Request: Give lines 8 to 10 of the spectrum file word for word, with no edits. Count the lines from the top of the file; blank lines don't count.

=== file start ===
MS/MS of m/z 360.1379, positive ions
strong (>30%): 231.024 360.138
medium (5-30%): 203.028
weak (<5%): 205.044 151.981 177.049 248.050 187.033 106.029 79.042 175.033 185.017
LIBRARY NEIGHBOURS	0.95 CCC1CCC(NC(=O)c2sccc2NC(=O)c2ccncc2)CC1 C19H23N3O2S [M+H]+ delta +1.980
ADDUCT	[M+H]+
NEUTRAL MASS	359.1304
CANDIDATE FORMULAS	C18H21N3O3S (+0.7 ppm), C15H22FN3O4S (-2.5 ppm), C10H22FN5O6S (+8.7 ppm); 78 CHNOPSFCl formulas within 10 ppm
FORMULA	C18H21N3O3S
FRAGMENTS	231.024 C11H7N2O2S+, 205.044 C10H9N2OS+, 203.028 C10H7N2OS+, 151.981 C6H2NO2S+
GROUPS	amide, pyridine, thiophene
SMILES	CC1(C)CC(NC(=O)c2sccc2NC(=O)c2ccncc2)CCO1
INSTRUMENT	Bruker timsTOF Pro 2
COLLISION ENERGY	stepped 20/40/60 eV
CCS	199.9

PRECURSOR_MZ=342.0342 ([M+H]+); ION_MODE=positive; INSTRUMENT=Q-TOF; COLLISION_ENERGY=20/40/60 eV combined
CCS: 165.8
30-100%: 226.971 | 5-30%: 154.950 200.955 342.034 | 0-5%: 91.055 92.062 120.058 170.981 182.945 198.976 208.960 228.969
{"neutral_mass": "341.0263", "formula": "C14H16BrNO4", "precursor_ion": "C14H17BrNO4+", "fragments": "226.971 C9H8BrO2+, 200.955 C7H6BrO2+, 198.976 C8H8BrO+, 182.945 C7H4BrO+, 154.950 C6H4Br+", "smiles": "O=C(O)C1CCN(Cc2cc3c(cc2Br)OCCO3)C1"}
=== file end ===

CANDIDATE FORMULAS	C18H21N3O3S (+0.7 ppm), C15H22FN3O4S (-2.5 ppm), C10H22FN5O6S (+8.7 ppm); 78 CHNOPSFCl formulas within 10 ppm
FORMULA	C18H21N3O3S
FRAGMENTS	231.024 C11H7N2O2S+, 205.044 C10H9N2OS+, 203.028 C10H7N2OS+, 151.981 C6H2NO2S+